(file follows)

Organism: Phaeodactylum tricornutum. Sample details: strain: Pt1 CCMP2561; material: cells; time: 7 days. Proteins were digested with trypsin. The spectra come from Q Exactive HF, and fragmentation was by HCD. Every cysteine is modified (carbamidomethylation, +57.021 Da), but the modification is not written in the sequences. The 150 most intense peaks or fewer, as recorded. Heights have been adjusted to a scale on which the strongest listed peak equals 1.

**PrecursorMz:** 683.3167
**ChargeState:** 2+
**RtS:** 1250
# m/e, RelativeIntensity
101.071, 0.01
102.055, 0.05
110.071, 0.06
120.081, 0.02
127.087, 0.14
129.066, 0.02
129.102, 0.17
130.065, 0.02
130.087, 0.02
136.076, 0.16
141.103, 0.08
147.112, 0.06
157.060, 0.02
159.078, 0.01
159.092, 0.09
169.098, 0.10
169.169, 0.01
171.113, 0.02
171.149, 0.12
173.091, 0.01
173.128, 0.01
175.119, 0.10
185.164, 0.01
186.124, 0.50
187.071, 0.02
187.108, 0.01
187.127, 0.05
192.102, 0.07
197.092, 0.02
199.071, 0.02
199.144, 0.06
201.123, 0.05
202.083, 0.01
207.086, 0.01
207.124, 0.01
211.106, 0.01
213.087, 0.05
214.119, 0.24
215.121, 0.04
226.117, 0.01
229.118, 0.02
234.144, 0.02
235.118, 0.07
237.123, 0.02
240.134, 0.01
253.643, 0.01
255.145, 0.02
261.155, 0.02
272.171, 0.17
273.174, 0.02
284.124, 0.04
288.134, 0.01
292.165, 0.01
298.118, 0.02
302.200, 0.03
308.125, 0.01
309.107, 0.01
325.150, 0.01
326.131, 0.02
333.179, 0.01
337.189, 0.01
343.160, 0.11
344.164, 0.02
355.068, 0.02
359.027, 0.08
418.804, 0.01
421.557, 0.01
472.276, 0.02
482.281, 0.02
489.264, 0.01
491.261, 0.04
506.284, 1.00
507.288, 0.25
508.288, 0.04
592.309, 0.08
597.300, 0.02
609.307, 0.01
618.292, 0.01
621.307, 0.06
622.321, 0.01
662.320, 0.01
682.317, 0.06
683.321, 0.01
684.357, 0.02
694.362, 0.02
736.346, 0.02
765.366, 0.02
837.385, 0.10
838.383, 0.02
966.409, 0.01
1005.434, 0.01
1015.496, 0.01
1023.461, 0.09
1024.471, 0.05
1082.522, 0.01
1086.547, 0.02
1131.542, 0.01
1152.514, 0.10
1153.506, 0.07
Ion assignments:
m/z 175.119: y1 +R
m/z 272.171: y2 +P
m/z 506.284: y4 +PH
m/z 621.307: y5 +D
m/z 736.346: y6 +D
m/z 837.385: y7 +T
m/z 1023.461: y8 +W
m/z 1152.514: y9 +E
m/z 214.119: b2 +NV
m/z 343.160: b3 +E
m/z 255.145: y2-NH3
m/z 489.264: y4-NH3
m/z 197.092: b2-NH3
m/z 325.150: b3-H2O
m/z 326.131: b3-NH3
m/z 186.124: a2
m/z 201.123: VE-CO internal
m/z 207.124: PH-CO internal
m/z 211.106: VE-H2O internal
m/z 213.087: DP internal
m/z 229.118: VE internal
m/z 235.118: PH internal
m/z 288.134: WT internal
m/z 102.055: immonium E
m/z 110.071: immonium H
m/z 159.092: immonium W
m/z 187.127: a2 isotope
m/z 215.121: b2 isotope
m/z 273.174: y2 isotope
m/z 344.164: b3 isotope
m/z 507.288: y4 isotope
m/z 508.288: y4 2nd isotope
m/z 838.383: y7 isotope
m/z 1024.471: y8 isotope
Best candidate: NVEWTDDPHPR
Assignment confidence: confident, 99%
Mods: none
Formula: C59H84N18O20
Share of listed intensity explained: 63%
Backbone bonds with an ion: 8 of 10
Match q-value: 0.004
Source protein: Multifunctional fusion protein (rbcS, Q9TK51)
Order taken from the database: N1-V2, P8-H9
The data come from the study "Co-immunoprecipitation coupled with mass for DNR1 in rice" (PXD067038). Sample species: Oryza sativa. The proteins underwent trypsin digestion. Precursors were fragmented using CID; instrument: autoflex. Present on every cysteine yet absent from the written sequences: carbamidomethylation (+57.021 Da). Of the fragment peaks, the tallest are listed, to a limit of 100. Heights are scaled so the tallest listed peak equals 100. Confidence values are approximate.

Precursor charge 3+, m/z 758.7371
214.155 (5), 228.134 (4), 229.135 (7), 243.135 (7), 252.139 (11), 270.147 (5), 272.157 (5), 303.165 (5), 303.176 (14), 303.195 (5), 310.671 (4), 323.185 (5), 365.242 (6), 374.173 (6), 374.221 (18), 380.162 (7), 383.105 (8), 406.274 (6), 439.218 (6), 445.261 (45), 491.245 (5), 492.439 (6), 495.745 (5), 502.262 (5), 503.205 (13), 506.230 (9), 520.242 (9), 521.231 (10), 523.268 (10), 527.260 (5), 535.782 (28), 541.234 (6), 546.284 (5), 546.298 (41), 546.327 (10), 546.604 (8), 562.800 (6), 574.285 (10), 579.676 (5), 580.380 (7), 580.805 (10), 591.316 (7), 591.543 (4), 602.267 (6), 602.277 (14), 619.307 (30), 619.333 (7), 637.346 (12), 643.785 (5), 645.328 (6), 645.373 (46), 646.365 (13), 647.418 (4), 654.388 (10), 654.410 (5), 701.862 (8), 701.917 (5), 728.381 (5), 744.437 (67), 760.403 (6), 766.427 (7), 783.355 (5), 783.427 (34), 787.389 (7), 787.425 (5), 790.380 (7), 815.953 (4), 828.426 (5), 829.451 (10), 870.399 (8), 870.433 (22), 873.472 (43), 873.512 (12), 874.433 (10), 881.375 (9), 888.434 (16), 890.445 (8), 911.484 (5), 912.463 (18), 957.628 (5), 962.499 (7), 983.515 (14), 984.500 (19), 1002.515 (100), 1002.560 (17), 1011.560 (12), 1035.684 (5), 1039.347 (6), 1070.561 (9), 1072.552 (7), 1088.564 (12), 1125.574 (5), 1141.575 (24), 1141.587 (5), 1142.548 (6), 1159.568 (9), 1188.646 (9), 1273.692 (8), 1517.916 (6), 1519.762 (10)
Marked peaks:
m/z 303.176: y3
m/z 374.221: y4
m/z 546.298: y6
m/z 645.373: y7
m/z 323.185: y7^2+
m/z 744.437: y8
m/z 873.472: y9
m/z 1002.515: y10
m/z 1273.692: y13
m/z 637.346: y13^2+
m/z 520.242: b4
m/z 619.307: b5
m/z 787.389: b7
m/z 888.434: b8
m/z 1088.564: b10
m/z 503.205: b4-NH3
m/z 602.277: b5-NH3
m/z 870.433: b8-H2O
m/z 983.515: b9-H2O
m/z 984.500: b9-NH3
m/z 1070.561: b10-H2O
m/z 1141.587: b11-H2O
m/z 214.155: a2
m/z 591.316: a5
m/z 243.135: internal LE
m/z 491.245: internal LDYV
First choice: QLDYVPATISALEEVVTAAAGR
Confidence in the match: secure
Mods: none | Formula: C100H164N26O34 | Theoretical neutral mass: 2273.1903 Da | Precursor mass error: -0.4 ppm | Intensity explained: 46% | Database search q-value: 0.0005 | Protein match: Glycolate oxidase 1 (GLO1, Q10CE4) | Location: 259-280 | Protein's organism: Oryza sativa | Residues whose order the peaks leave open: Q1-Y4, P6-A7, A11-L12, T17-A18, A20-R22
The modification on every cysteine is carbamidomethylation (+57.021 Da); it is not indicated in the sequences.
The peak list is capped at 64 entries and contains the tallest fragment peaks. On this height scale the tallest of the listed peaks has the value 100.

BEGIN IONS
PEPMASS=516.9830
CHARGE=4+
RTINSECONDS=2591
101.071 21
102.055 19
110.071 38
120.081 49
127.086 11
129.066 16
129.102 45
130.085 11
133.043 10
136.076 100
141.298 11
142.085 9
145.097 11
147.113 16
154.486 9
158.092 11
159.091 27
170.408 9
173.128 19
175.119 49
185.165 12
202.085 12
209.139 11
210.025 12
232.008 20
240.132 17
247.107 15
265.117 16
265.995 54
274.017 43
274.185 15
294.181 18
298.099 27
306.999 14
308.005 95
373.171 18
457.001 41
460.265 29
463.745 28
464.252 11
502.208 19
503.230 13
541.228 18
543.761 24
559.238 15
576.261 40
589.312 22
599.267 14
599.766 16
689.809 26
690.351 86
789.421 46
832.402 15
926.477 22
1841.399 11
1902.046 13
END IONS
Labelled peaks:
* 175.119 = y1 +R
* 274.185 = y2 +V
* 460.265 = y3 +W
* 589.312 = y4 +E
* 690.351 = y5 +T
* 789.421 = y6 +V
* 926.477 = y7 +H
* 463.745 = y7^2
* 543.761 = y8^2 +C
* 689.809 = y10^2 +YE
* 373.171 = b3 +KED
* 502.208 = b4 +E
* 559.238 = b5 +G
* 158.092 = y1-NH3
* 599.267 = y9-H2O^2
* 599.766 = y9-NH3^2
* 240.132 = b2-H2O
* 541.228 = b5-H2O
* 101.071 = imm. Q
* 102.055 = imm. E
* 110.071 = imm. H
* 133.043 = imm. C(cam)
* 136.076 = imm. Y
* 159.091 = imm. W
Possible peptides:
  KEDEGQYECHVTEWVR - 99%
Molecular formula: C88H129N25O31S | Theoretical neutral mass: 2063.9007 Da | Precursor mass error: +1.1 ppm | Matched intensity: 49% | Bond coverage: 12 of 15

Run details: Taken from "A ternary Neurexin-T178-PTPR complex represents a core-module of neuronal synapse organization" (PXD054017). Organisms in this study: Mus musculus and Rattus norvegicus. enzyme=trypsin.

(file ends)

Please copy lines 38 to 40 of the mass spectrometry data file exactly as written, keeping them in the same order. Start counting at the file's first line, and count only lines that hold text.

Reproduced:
202.083, 0.01
207.086, 0.01
207.124, 0.01